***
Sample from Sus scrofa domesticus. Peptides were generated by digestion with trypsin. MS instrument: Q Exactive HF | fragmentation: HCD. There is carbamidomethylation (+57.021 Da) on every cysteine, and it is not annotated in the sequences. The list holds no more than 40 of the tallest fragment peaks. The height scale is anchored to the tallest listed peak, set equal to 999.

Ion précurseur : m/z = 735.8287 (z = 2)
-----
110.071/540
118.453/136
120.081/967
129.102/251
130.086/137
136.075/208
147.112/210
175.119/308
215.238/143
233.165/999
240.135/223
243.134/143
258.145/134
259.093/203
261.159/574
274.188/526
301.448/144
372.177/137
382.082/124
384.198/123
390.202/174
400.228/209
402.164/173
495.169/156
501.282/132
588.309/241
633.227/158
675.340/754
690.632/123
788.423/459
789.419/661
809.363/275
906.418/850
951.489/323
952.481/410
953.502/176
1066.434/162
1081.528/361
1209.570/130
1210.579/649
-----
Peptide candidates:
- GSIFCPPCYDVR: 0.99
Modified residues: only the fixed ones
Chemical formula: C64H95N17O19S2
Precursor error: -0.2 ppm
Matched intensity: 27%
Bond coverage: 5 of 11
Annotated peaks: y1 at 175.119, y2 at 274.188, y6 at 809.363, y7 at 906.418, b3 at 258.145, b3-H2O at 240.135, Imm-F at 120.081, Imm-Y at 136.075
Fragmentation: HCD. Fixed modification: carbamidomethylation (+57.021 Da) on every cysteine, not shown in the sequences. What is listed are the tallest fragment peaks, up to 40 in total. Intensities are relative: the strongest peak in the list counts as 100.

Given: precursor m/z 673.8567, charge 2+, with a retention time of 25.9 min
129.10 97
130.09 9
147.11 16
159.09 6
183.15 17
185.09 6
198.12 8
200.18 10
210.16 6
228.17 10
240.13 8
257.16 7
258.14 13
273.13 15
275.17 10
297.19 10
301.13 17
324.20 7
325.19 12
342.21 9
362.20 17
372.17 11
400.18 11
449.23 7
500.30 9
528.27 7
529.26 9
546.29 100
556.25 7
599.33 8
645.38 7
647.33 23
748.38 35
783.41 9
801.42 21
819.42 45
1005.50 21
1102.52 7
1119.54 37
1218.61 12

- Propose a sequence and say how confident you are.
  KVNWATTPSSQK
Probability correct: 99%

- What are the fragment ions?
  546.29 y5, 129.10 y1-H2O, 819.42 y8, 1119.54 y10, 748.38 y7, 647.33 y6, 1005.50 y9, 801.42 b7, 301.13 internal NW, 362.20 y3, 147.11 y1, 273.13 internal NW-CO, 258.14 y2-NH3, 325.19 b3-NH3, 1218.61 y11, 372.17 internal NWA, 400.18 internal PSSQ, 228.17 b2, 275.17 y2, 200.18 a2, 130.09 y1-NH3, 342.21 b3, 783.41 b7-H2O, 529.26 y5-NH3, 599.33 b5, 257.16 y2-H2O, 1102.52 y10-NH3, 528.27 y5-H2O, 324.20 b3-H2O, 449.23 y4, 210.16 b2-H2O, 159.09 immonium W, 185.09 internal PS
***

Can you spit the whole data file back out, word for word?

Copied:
Sample from Sus scrofa domesticus. Peptides were generated by digestion with trypsin. MS instrument: Q Exactive HF | fragmentation: HCD. There is carbamidomethylation (+57.021 Da) on every cysteine, and it is not annotated in the sequences. The list holds no more than 40 of the tallest fragment peaks. The height scale is anchored to the tallest listed peak, set equal to 999.

Ion précurseur : m/z = 735.8287 (z = 2)
-----
110.071/540
118.453/136
120.081/967
129.102/251
130.086/137
136.075/208
147.112/210
175.119/308
215.238/143
233.165/999
240.135/223
243.134/143
258.145/134
259.093/203
261.159/574
274.188/526
301.448/144
372.177/137
382.082/124
384.198/123
390.202/174
400.228/209
402.164/173
495.169/156
501.282/132
588.309/241
633.227/158
675.340/754
690.632/123
788.423/459
789.419/661
809.363/275
906.418/850
951.489/323
952.481/410
953.502/176
1066.434/162
1081.528/361
1209.570/130
1210.579/649
-----
Peptide candidates:
- GSIFCPPCYDVR: 0.99
Modified residues: only the fixed ones
Chemical formula: C64H95N17O19S2
Precursor error: -0.2 ppm
Matched intensity: 27%
Bond coverage: 5 of 11
Annotated peaks: y1 at 175.119, y2 at 274.188, y6 at 809.363, y7 at 906.418, b3 at 258.145, b3-H2O at 240.135, Imm-F at 120.081, Imm-Y at 136.075
Fragmentation: HCD. Fixed modification: carbamidomethylation (+57.021 Da) on every cysteine, not shown in the sequences. What is listed are the tallest fragment peaks, up to 40 in total. Intensities are relative: the strongest peak in the list counts as 100.

Given: precursor m/z 673.8567, charge 2+, with a retention time of 25.9 min
129.10 97
130.09 9
147.11 16
159.09 6
183.15 17
185.09 6
198.12 8
200.18 10
210.16 6
228.17 10
240.13 8
257.16 7
258.14 13
273.13 15
275.17 10
297.19 10
301.13 17
324.20 7
325.19 12
342.21 9
362.20 17
372.17 11
400.18 11
449.23 7
500.30 9
528.27 7
529.26 9
546.29 100
556.25 7
599.33 8
645.38 7
647.33 23
748.38 35
783.41 9
801.42 21
819.42 45
1005.50 21
1102.52 7
1119.54 37
1218.61 12

- Propose a sequence and say how confident you are.
  KVNWATTPSSQK
Probability correct: 99%

- What are the fragment ions?
  546.29 y5, 129.10 y1-H2O, 819.42 y8, 1119.54 y10, 748.38 y7, 647.33 y6, 1005.50 y9, 801.42 b7, 301.13 internal NW, 362.20 y3, 147.11 y1, 273.13 internal NW-CO, 258.14 y2-NH3, 325.19 b3-NH3, 1218.61 y11, 372.17 internal NWA, 400.18 internal PSSQ, 228.17 b2, 275.17 y2, 200.18 a2, 130.09 y1-NH3, 342.21 b3, 783.41 b7-H2O, 529.26 y5-NH3, 599.33 b5, 257.16 y2-H2O, 1102.52 y10-NH3, 528.27 y5-H2O, 324.20 b3-H2O, 449.23 y4, 210.16 b2-H2O, 159.09 immonium W, 185.09 internal PS